In an ideal world, if your company hires people who perfectly fit your corporate values, you should have a crop of high performers perfectly aligned with your strategy, brand, and more.
Unfortunately, quite a few companies have not adequately defined their values. A recent Leadership IQ study, “Why Company Values Are Falling Short,” shows that only 24% of organizations have detailed which specific behaviors are necessary to live their company values. It stands to reason that in companies that haven’t detailed specific behaviors, it could be difficult to accurately hire for values. After all, how can you hire for values when there’s no specific delineation as to what does and doesn’t represent those values?
But when a company has clearly defined its values, down to the specific behaviors that represent and violate those values, hiring to fit those values is pretty simple.
Imagine that one of your corporate values is innovation. Specifically, you’re looking for people who always have Plan B in mind (in case Plan A goes wrong) and enjoy studying the latest industry trends, undertaking research, and learning new information. At the same time, your aim is to avoid candidates who wait to be told what to do when the preferred plan goes wrong, and only take on new learning or training if it’s required.
With values so clearly defined, it’s a simple task to measure candidates against those standards. For example, imagine that you asked every candidate the interview question, “Could you tell me about a time you lacked the skills or knowledge to complete an assignment?”
Here’s a real-life example of an interview answer from a candidate who does not meet those values:
“We had one client that requested a rework of a report that was my job to generate. They wanted some data breakdowns added in that weren’t part of our usual deliverable. As soon as I heard this, I said it would never work, that what they were asking us to do was impossible because we didn’t have the right data, but my boss asked me to take a stab at it. I did my best with what I had to work with, which wasn’t much. I never heard from my boss about what the client thought of it. I did the best I could, especially considering there really was no way to do what they asked for.”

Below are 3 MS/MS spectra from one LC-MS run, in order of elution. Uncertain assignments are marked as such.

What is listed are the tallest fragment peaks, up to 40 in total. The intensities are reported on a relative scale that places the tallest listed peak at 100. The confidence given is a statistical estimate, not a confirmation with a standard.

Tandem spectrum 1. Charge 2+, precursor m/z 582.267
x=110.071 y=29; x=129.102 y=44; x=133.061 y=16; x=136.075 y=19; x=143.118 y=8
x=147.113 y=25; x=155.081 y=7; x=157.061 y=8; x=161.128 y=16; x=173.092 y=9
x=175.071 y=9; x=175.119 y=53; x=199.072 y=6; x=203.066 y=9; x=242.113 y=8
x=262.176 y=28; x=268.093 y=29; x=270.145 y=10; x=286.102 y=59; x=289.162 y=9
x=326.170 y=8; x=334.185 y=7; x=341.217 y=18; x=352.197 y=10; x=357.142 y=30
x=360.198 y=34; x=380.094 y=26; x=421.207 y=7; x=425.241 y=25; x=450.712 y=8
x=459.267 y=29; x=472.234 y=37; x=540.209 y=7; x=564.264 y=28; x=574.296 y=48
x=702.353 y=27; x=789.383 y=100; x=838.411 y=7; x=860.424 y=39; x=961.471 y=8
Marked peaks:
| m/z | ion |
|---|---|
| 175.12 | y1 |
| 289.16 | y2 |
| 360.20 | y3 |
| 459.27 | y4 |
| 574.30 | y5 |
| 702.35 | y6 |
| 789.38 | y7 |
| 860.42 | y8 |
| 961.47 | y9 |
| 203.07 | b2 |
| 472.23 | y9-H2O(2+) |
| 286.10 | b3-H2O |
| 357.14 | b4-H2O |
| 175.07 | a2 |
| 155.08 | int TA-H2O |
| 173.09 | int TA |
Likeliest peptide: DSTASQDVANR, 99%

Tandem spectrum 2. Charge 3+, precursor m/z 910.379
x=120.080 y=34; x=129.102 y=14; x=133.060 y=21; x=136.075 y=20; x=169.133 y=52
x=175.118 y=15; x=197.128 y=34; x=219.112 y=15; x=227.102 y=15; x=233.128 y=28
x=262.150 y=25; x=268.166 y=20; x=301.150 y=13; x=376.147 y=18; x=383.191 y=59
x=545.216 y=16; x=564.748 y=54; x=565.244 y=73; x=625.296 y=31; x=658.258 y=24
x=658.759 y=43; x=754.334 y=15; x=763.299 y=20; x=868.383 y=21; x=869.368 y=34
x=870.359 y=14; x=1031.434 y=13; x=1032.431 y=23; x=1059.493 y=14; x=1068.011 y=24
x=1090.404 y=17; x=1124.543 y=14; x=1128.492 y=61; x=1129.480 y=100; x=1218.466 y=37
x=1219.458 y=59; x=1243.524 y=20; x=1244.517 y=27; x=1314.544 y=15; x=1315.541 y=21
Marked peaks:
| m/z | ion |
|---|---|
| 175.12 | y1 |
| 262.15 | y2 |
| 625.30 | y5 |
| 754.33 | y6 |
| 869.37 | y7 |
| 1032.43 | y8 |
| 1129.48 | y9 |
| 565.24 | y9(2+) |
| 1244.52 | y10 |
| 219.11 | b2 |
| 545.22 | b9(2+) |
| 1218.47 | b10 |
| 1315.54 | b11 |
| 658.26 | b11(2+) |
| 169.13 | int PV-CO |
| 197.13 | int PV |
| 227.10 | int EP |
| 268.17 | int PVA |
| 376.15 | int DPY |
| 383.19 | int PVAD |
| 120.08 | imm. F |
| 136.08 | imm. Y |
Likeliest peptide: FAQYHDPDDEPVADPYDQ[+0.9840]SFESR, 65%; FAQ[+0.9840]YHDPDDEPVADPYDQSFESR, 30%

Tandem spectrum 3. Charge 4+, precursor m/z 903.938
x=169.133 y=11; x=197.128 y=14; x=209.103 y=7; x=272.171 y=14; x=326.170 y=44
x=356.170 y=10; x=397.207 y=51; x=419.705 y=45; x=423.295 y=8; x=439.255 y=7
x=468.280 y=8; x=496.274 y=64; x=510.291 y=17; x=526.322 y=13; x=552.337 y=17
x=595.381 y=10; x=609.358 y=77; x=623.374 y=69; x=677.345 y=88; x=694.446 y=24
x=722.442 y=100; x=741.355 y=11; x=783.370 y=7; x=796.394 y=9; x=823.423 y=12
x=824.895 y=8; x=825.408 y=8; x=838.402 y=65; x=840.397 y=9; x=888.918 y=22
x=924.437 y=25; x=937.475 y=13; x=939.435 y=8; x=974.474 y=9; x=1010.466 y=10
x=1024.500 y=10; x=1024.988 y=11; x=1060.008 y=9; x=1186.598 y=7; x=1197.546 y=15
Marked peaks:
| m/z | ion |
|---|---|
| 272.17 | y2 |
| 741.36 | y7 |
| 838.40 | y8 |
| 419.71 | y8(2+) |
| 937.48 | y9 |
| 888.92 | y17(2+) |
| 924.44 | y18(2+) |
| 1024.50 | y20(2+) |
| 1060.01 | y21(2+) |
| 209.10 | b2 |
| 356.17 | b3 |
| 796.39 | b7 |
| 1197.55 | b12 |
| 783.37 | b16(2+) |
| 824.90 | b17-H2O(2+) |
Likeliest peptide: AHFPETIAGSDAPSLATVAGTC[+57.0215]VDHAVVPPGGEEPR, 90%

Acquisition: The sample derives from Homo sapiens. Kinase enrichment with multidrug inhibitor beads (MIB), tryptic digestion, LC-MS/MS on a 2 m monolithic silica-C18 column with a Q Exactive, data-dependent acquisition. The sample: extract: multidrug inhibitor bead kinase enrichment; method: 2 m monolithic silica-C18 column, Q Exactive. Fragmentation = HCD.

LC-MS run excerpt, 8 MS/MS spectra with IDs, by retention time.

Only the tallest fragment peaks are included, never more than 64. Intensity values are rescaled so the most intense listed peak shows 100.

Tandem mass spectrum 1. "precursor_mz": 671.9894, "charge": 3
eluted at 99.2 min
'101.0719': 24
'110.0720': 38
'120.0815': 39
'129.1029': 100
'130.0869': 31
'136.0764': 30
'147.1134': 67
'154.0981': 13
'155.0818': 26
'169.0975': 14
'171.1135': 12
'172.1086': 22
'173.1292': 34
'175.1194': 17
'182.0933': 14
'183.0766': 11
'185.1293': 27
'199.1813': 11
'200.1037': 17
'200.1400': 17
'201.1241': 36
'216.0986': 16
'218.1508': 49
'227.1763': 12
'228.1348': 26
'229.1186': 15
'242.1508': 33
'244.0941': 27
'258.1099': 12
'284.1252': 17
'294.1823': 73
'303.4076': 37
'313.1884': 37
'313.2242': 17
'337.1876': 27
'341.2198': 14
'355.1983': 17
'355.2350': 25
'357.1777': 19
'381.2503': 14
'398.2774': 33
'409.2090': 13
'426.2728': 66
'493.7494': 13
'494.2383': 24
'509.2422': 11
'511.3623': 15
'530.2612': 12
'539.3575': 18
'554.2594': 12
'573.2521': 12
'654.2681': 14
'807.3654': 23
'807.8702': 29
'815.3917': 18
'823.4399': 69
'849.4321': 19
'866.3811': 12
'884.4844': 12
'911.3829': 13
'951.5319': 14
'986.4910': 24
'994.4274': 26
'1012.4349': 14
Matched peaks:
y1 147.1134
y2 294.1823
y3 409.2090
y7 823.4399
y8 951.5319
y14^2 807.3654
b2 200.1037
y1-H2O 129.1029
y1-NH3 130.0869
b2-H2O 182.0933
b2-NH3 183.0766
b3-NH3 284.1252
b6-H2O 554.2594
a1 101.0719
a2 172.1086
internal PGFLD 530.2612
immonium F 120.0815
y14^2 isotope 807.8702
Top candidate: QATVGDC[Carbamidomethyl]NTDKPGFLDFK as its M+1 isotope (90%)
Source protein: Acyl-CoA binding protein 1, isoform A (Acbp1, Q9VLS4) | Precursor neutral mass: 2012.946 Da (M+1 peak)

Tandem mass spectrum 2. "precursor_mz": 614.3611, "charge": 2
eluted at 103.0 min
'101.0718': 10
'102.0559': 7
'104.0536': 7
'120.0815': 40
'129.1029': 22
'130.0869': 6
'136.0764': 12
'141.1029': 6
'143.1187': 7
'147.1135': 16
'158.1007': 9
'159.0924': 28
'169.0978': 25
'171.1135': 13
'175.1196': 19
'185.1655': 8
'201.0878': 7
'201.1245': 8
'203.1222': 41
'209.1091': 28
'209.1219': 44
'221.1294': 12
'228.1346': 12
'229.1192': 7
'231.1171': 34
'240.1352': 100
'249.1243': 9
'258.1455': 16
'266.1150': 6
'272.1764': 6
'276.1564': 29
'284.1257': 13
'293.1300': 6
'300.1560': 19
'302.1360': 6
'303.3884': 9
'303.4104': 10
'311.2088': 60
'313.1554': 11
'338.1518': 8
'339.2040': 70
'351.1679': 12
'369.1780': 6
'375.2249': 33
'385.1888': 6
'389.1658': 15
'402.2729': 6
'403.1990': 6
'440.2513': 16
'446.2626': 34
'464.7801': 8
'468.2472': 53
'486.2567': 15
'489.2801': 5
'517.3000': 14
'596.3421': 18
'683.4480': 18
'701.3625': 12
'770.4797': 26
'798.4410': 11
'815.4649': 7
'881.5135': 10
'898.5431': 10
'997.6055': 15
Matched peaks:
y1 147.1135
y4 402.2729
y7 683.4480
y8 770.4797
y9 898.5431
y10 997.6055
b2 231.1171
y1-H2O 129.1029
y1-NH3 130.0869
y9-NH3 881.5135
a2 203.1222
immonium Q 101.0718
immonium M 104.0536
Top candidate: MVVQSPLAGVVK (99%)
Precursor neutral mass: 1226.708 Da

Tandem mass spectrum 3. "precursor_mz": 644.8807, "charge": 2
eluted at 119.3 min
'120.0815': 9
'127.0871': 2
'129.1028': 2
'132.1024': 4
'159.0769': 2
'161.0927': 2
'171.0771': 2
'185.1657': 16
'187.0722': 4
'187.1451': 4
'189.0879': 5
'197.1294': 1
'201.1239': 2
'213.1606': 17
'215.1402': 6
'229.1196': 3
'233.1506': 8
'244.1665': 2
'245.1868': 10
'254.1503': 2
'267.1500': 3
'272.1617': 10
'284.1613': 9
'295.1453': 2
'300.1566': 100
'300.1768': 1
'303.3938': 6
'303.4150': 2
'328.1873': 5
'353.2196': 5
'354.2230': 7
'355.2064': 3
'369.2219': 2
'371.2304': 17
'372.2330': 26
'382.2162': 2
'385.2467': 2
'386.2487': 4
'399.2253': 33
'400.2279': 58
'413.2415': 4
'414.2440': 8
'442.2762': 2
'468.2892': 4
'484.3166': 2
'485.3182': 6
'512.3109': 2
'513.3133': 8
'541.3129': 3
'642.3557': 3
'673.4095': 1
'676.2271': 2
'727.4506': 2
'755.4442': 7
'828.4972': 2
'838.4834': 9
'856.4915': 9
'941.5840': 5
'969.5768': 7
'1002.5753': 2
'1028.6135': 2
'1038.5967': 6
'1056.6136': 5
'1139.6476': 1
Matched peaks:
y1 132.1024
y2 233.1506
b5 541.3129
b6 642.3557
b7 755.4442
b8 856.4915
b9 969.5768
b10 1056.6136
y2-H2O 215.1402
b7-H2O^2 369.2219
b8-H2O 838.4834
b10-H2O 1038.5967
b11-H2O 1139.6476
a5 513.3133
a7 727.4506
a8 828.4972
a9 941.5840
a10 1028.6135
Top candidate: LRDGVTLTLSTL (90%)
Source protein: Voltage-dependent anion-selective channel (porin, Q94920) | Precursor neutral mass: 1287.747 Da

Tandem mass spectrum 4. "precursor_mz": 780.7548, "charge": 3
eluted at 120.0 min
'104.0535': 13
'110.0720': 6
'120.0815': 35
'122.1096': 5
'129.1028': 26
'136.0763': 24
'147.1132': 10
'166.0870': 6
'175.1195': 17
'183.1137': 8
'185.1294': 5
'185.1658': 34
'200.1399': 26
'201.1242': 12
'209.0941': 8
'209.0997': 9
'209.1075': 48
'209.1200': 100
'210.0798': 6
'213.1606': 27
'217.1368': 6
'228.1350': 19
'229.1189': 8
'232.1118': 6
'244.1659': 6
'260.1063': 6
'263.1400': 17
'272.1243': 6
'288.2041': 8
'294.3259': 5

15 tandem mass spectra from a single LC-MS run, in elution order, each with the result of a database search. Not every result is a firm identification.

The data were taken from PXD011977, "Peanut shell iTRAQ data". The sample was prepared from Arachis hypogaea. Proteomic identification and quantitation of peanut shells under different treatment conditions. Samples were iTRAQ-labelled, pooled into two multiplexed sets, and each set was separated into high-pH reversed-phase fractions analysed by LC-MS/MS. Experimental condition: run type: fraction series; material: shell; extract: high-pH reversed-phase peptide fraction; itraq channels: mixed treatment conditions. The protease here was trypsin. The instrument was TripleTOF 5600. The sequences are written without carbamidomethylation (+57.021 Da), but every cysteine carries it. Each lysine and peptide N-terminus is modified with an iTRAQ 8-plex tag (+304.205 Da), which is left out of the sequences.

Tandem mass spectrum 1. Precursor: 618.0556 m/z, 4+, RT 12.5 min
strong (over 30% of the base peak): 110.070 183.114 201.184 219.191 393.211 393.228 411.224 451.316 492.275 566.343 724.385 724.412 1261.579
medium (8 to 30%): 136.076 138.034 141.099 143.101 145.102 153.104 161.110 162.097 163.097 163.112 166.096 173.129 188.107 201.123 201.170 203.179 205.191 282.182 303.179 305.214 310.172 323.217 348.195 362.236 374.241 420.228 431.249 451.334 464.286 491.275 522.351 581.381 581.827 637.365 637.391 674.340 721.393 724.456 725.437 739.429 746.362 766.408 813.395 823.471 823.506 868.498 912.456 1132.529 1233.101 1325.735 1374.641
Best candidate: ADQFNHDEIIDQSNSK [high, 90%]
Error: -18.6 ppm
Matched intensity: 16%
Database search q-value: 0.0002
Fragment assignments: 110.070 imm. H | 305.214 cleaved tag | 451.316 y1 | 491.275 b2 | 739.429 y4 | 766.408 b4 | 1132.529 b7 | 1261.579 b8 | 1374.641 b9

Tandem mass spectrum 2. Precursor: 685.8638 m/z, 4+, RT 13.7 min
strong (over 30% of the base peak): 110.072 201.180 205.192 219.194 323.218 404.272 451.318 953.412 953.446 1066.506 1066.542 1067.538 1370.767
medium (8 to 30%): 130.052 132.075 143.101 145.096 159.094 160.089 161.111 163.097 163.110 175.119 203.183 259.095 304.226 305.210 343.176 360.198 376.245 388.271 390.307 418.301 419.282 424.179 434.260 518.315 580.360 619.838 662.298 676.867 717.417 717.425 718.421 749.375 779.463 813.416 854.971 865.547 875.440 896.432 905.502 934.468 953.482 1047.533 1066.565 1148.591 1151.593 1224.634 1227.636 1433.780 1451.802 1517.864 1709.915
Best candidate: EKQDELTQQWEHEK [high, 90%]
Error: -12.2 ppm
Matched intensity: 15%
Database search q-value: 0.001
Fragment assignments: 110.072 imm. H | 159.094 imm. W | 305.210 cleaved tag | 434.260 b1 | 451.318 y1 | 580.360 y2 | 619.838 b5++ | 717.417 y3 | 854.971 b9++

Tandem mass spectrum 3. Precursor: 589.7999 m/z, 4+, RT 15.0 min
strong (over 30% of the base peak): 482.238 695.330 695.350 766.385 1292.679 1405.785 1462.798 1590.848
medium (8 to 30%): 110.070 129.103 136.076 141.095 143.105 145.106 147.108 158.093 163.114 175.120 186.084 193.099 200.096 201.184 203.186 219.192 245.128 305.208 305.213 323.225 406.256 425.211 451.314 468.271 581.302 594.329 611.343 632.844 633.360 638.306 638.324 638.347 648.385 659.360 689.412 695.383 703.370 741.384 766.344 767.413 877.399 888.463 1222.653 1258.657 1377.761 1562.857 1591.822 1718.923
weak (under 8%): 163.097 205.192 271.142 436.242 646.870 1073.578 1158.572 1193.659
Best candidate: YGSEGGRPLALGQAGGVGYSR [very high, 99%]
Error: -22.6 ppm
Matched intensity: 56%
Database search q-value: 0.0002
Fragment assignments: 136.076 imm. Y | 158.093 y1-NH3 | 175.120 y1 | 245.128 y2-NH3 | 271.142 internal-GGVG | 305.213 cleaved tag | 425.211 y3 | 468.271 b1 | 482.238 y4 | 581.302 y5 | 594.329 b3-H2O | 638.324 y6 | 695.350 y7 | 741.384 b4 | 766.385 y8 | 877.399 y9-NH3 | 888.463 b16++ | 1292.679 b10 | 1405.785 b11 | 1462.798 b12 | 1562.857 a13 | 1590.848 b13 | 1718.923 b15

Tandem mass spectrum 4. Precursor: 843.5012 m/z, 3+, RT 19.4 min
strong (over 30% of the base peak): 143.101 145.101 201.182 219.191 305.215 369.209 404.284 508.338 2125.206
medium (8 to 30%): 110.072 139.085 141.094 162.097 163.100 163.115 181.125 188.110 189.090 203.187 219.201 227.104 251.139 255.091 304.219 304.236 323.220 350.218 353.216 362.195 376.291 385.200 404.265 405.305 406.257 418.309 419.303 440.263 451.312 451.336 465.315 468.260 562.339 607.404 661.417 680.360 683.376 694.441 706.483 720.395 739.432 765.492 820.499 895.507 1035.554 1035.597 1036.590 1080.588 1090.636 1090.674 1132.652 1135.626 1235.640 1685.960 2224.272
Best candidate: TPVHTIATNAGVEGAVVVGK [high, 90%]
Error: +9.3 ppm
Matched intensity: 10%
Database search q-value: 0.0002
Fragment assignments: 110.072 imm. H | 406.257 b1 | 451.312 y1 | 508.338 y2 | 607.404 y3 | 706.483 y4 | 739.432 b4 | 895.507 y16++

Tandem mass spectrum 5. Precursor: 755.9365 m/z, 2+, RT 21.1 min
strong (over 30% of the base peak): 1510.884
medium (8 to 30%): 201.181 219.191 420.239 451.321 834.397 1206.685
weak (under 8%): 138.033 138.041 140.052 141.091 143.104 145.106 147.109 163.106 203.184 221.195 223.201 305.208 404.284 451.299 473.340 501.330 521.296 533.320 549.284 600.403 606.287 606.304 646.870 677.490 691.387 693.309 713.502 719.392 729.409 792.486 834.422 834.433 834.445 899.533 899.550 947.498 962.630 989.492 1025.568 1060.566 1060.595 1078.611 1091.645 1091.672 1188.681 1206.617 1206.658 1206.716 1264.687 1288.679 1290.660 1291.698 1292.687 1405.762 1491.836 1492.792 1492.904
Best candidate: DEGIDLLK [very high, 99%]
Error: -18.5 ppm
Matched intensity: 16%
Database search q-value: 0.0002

Notice how this candidate says “it would never work” before even trying. This might be someone who, when something is working OK, fails to look for even better ways to get it done. Individuals who lack innovation fail to thrive when working in an ambiguous environment where tasks are undefined and nebulous. This sounds like someone who will be unhappy when problems emerge.
By contrast, here’s a real-life example of an answer from a candidate who does meet the innovation value:
“We had just started an entity in another country, which required significant knowledge related to the differences in currency and foreign accounting standards, which I did not have. Starting with zero knowledge, I had to quickly get up to speed. I spent significant time reading reference books and articles and working with accounting professionals to increase my skills and knowledge. In a very brief period, I was able to understand the accounting tasks and processes that were required while expanding my skills and experience.”
This candidate provides a detailed response that describes taking self-directed initiative to meet a challenge. This sounds like someone who enjoys studying the latest industry trends, undertaking research, and learning new information and who will be able to accomplish objectives even when faced with limited resources.
Hiring for values can work incredibly well, but the organization must first clearly define its values down to the nitty-gritty. As an aside, the benefits of defining corporate values extend beyond hiring. The same Leadership IQ study discovered that employees have 107% higher employee engagement when their company has detailed what specific behaviors are necessary to live their company values.